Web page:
After serving time, Jake "Joliet" Blues is released from prison and reunites with his brother, Elwood. They visit the orphanage where they grew up and discover that the orphanage is set to be closed unless $5,000 in late property taxes are collected. Upon hearing the words of a preacher, Jake and Elwood realize that God has asked them to save the orphanage and to do so, they must reunite their old band.

As they leave the church to find their old band mates, they are stopped by the police, who try to arrest Elwood due to his expired driver's license. They flee through a mall and are saved by a mysterious assassin. While recruiting other band mates, they manage to anger a group of Illinois Nazis as well as a country western band, The Good Old Boys, whose gig they stole. They set up a concert at the luxurious Palace Hotel Ballroom, avoid the police, play the concert, get signed by a major record label, and then flee the hotel to escape the police. Outside, they meet an old flame of Jake, who's been trying to kill him since his release. Jake charms her, again, and they head back to Chicago, with police, Nazis, Good Old Boys and more in pursuit. They mange to return to City Hall, pay the outstanding taxes and are then arrested by hundreds of cops and are promptly thrown back into prison. And then 20 years later they made a sequel...

Memorable Songs:
Quite a large number of them. James Brown's sermon, which doesn't technically have a name, 'Think", "Minny the Moocher", "Rawhide", "everybody Needs Someone to Love" and more.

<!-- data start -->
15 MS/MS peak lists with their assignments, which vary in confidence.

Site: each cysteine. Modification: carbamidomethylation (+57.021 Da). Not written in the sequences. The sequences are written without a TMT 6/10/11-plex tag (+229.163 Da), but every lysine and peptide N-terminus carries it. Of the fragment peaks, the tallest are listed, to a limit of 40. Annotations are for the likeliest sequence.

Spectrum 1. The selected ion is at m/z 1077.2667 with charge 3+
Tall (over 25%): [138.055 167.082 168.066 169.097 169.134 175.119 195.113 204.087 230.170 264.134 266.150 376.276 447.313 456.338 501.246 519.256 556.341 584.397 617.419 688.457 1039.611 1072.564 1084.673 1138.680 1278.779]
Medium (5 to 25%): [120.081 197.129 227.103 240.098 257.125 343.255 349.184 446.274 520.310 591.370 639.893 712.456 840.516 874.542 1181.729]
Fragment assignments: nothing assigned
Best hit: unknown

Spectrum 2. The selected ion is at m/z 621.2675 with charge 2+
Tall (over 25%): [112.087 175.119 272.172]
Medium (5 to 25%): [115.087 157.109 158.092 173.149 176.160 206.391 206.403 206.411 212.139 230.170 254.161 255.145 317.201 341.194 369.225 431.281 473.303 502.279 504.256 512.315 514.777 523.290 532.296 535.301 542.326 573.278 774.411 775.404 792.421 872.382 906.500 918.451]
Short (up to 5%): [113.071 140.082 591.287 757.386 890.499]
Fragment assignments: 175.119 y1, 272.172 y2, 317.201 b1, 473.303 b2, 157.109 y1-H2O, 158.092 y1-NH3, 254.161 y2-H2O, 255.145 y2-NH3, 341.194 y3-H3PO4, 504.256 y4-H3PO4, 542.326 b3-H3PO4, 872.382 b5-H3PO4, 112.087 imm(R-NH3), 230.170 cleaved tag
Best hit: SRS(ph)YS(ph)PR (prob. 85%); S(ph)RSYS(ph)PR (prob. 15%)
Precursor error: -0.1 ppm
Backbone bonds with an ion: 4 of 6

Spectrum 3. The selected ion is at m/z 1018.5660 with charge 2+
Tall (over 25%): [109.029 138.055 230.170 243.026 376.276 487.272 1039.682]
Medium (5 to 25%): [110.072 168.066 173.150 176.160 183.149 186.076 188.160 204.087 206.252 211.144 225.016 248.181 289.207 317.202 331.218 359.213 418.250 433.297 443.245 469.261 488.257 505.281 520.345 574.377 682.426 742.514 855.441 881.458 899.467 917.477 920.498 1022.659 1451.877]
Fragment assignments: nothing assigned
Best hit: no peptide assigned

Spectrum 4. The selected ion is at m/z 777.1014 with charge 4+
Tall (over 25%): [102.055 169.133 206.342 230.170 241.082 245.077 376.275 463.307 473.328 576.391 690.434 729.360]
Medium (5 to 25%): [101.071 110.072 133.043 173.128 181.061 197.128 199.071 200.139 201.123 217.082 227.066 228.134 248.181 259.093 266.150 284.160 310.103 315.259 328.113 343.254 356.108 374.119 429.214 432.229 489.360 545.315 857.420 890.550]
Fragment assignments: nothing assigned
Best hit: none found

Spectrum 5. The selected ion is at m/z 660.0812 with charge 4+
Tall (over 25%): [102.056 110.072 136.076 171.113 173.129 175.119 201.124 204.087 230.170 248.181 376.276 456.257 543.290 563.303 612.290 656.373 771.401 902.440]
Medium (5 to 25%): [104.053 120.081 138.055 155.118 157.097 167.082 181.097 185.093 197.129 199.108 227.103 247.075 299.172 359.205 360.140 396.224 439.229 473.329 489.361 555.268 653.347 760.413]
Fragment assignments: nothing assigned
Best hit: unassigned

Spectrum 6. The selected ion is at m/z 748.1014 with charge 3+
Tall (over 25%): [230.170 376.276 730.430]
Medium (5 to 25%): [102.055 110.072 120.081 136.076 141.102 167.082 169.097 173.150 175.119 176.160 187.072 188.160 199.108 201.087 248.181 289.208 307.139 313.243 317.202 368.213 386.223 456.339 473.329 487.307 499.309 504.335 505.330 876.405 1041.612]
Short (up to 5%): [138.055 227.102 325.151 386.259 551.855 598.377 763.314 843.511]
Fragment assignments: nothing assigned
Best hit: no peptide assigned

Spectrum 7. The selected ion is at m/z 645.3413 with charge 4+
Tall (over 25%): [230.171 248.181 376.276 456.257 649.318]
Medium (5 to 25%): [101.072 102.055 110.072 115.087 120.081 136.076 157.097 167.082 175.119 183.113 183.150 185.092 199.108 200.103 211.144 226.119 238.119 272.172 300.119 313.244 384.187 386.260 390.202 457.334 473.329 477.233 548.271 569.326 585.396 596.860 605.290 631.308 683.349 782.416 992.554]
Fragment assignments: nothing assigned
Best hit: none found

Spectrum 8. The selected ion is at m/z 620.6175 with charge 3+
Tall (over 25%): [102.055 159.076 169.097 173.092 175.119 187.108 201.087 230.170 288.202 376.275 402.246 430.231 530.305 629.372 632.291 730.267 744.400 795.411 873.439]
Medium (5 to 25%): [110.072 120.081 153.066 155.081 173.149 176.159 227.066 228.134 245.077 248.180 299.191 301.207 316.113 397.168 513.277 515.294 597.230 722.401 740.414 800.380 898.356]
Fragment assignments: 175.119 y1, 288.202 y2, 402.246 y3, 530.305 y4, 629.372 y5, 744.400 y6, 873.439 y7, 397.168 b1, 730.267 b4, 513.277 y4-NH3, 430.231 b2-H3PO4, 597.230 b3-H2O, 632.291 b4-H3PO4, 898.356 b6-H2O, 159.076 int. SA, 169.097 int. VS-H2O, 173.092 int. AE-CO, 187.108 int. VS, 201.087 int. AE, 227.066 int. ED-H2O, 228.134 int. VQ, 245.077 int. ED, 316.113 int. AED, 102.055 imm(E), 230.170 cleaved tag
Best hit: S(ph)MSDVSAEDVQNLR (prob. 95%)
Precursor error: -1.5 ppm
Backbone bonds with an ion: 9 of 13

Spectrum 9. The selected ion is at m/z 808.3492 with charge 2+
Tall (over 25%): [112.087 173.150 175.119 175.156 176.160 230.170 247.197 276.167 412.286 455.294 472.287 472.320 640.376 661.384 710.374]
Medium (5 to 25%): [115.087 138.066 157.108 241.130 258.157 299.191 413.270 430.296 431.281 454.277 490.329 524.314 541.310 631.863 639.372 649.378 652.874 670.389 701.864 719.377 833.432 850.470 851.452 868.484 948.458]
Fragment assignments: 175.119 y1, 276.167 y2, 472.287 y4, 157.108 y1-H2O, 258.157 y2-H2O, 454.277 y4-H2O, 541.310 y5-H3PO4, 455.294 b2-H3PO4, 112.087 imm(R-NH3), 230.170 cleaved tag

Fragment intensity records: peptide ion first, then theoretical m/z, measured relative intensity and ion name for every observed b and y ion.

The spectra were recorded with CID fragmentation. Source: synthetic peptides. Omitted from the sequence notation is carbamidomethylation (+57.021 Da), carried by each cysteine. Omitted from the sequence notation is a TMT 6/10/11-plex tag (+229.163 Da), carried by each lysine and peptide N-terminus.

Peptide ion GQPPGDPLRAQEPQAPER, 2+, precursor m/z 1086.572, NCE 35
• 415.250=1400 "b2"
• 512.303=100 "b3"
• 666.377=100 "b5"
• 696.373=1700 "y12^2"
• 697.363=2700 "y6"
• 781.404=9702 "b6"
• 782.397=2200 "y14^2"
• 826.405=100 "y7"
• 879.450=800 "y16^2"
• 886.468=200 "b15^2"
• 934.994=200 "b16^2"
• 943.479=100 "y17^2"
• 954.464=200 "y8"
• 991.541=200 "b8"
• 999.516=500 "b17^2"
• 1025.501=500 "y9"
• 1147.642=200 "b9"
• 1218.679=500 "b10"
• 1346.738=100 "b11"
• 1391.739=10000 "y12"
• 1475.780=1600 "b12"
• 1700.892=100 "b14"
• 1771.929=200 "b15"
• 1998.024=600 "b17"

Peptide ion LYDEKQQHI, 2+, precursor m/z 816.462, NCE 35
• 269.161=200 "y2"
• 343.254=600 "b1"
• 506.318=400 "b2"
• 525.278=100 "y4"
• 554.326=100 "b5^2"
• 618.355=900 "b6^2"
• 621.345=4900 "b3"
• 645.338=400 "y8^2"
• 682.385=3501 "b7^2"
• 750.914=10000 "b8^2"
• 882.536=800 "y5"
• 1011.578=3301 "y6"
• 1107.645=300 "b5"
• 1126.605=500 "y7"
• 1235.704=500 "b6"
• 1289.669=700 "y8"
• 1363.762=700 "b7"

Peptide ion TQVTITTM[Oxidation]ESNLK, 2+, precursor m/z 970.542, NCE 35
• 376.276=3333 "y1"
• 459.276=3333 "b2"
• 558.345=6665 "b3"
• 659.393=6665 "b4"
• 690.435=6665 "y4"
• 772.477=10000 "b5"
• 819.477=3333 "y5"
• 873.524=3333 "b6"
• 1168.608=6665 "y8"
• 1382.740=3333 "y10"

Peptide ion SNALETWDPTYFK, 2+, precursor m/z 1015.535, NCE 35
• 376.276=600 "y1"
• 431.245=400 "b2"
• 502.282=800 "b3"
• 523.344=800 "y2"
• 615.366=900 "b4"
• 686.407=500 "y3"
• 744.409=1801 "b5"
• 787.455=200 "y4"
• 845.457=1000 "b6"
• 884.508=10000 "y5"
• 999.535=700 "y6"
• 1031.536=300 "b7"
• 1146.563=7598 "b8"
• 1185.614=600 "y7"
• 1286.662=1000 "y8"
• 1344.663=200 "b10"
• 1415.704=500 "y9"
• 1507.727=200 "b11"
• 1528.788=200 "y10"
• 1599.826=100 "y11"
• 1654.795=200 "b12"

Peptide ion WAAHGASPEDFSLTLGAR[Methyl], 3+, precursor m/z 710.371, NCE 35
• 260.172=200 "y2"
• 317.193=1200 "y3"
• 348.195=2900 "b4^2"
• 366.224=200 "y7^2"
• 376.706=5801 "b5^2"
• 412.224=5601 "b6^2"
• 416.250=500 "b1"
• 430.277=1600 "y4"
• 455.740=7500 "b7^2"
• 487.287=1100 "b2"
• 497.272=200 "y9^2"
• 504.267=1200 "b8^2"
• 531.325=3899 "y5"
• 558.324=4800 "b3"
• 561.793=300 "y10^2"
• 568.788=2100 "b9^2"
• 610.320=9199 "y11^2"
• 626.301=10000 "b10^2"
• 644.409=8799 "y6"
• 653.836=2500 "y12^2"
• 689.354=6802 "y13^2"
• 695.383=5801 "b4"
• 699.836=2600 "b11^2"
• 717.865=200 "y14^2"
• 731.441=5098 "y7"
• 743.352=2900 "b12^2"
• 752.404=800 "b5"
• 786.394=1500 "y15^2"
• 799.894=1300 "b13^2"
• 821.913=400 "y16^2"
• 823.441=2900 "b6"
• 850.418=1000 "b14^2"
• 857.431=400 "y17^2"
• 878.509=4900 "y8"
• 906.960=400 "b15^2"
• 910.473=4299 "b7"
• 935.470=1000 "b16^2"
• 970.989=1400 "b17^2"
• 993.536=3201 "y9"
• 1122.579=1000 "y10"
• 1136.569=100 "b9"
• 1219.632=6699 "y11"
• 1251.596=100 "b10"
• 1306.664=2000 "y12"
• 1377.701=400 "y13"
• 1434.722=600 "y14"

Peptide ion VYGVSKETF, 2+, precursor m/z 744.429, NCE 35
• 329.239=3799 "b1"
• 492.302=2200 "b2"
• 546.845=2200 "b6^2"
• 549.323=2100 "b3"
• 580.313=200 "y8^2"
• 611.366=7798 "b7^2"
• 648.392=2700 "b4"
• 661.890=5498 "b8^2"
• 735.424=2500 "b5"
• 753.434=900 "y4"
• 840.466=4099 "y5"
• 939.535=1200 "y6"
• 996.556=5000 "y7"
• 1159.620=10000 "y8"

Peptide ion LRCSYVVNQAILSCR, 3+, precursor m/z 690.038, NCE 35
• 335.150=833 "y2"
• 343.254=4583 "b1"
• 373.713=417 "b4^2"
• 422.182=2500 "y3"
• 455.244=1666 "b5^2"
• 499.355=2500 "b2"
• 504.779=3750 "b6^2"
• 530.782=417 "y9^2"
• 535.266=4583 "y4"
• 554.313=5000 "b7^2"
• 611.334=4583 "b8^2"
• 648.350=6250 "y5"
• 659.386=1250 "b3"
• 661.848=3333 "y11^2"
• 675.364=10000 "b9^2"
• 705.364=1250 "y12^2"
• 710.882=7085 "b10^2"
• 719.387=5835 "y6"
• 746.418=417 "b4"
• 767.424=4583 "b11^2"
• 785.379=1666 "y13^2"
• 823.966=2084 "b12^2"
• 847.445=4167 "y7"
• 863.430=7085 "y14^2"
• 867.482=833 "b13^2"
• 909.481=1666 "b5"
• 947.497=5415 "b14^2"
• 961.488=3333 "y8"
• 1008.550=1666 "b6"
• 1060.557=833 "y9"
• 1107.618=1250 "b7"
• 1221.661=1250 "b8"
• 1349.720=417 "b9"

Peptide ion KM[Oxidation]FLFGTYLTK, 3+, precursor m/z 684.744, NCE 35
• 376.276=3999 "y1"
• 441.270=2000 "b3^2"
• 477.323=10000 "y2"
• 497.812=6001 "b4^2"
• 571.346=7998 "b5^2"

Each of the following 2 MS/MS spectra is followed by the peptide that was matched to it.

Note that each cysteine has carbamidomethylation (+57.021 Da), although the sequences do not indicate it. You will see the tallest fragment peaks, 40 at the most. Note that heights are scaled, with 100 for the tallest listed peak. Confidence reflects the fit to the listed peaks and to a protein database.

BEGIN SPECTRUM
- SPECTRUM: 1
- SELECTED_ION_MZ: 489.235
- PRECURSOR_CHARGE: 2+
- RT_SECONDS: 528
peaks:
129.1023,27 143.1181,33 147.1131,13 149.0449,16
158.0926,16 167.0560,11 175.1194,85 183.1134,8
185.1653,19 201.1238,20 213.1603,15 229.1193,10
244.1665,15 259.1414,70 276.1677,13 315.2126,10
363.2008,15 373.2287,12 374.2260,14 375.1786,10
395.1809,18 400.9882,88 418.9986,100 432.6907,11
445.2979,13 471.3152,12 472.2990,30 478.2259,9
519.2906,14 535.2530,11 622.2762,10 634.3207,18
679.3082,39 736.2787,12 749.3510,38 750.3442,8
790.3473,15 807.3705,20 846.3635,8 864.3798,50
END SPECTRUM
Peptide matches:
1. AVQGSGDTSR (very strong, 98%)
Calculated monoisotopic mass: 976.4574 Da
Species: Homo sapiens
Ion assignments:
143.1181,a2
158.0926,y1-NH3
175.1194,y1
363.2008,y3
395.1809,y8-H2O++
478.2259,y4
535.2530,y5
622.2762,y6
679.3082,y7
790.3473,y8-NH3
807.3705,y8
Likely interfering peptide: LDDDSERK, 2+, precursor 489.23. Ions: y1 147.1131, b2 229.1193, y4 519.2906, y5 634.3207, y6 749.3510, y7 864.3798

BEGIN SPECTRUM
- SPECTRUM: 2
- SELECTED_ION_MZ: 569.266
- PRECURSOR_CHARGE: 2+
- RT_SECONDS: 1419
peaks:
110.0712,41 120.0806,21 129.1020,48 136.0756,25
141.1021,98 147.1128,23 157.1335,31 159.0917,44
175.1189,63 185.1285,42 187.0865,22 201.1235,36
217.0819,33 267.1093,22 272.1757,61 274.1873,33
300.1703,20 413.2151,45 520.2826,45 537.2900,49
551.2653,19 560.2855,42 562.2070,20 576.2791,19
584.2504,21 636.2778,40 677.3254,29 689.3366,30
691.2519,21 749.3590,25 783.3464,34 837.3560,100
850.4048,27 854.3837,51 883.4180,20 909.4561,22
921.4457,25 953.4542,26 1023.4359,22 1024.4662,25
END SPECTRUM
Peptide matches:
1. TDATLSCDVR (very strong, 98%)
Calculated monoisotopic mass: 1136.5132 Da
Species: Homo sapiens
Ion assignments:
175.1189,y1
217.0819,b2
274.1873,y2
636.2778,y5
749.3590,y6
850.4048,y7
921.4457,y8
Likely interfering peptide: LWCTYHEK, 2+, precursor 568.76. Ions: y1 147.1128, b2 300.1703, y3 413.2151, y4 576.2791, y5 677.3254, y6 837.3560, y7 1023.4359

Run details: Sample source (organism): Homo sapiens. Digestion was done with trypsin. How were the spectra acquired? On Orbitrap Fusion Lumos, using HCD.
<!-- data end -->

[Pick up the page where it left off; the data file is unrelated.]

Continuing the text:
Awards:
None, although "We're on a mission from God" is one of AFI's Top 100 film Quotes.

Trivia Notes:
Steven Spielberg, who appears in the film as the Cook County Clerk, appeared in the film as a favor to John Landis, who had a cameo in  Spielberg's 1941.

At the time of the release, the Mann theatre chain is alleged to have refused booking the film in predominately white neighborhoods as it was thought that white audiences wouldn't go to see it.

The Blues Brothers held the record for "most cars destroyed in a single film" at least until the 2000 sequel surpassed that records. Of course, Blues Brothers 2000 was then surpassed by, you guessed it, Alvin and the chipmunks: The Squeakquel.

A number of musicians appeared in cameo roles in the film. Chaka Khan appears in James Brown's choir. Joe Walsh is a prisoner in the final jail scene.

Coming Soon:
English accents even worse than mine.



Offline Compound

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Re: LoC 70: Top 50 Musicals!
« Reply #94 on: May 23, 2013, 08:31:50 PM »
<a href="http://www.youtube.com/v/uVmU3iANbgk?hl=en_US&amp;" target="_blank" class="new_win">http://www.youtube.com/v/uVmU3iANbgk?hl=en_US&amp;</a>

Number 14 : My Fair Lady
(53 points on 3 of 12 lists. Top Vote #4 by Kete)

Synopsis:
In London, a cockney flower girl, Eliza Doolittle, runs into Professor Henry Higgins, who off handedly says that he could turn anyone into a lady by teaching them to speak properly. The next morning, Doolittle arrives at Higgins' house  and implores him to teach her to become a lady so that she can get a job in a flowershop. He does so, and over the next few weeks, he teaches her to become a lady. She passes with flying colors, eventually dancing with the Prince of Transylvania.